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Harold F. Hester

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At 30,000 Feet with a Crazy Person
By Harold F. Hester
Sunday, January 13, 2008

Rated "PG13" by the Author.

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A first person look at an in-flight “Emergency”

 

Perspective: Always remember, if a dozen people see the same thing happening, there will be twelve different versions and none of them may be 100% accurate. In the following story there were 182 passengers and a crew of eight on a non-stop cross-country flight from Washington DC to Seattle WA – This accounting is from one of those people using his senses, intellect, and a wee bit of literary licenses.

 

Remember the word Predestination.
 

I was born just three weeks before Neil Armstrong made his famous “One Small Step for Mankind…” statement as he stepped onto the face of the moon. I wanted to tell you this so you will know something about my time period growing up and mind-set of my schooling, my peers, the world and my parents.
 

My parent were not that religious but they believed in a Supreme Being, life after death, streets paved in gold and dead folks with wings and eternal happiness. As an adolescent they did their best by taking me to church and teaching me to sing off-key on Sundays. Mom taught me how to put Offerings in the plate and not take change out. 

 

My dad fought in Vietnam so I have a feeling his thinking may have been a bit askew as he was always telling me about his thoughts, feelings and beliefs in life. He was raised in the Deep South and sometimes when he tried to explain Life I was never sure if it was a combat tale he knew first hand or a Southern Baptist belief. 
 

When we would discuss life around us and life and death stuff he would most times throw his favorite at me; “If it’s written in the book of life there is nothing you can do about it. It is predestination and if it’s going to happen you can’t affect the outcome. If it’s not your time to die, you need not even think about it…”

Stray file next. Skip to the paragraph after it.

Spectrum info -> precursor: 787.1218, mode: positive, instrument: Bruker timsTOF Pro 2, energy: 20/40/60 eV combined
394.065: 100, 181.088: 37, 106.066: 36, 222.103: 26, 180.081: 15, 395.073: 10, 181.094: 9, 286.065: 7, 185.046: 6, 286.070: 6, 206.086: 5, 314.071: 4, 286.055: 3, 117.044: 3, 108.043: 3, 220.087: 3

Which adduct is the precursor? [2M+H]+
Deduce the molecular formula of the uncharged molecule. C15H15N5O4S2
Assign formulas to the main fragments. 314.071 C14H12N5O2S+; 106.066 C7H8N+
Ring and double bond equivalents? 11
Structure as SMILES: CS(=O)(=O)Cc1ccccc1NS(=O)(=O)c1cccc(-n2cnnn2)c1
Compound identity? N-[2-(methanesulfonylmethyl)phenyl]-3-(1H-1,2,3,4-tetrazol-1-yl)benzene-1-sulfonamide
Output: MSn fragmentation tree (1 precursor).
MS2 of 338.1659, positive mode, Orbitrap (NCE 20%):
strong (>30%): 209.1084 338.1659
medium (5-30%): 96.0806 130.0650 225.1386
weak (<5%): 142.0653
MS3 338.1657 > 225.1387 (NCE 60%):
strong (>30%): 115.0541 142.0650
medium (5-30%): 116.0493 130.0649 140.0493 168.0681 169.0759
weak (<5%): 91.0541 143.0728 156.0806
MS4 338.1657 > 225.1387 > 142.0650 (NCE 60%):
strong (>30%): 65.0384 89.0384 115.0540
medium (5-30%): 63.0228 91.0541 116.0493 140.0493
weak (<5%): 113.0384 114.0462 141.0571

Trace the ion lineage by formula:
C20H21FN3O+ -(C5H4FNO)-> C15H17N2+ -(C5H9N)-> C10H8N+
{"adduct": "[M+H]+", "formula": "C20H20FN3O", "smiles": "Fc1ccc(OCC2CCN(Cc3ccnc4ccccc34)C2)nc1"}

My dad really believed those words… Me? Not real sure, but I always wondered.
 

As is my yearly custom I had gone home to Virginia for the Christmas Holidays. This year as I was sitting in the passenger lounge awaiting my flight back to Seattle when for no apparent reason I picked up a thin almost square well worn hard copy novel left in the seat next to me. The Soldier's Friend: A Life of Ernie Pyle.

 

I had no idea who or what Ernie Pyle was but soon came to realize he would be a most important part of my life.
 

911 made me a bit gun-shy while I was traveling by air. Each trip while sitting in the waiting area at pre-boarding I found myself eyeing the walkers in the concourse and all those waiting at my gate. Those of dark complexions with Middle Eastern origin I would try to judge how well their clothing fit; if there were bulges that could be C4 or box-openers or a Thompson sub-machine gun or bazookas. Plastic is fine for kids to play with and is fine as the main material in our autos; it’s the C4 plastic explosives where I have the problem. I always check out the business suits to see if any had had a bad day, the middle-aged house wives that may look a bit distraught, and any GI combat soldiers that may be late for their PTSD meetings. As I looked over the old, the young the fashionable the nice-looking and the ugly my mind would always tell me to relax and think about my own problems and my own life. I tried, but I always found myself surveying the people that would be waiting to board the same aircraft wondering if their names had been written in their Book of Life. There always seemed to be the same mix of ladies carrying babies; adolescents; old men; old ladies; business suits, fashionable ladies, and of course the blue jeans and cowboy boots groupies. 

 

I always hoped within these crowds there was no one that “Their time was up.”

 

Today, my visit with Ernie Pyle and the wait to board was most enjoyable. There was this one guy that could have fallen into my “Weird” category but maybe because he was dressed comfortably and sitting with a rather pretty young lady, I dismissed the idea he could be a bad-guy or one short on time left here on earth.

 

It was the day before the last day of 2007; the wind was whistling outside the Dulles Airports windows and looked cold. The Ernie Pyle book cover was of a slight-built older man with hollow cheeks wearing a heavy military issue winters coat with its collar pulled up under his chin. Behind him were silhouetted soldiers wading waist deep ocean waters toward a shore. It was early into World-War II.

 

The books cover made me think of the movie “Saving Private Ryan”.

 

Maybe that is the reason I picked it up. I don’t know why I did but something told me to pick it up and read the pages. 

 

By the time my United 197 flight was called I had scanned or read almost the entire novel. One sentence had caught my eye and I read it over and over. Ernie Pyle said “There are no Atheists in Foxholes”.

 

The words burned their weight and power into my brain. I didn’t know why I had re-read them so many times but something was telling me the words were important.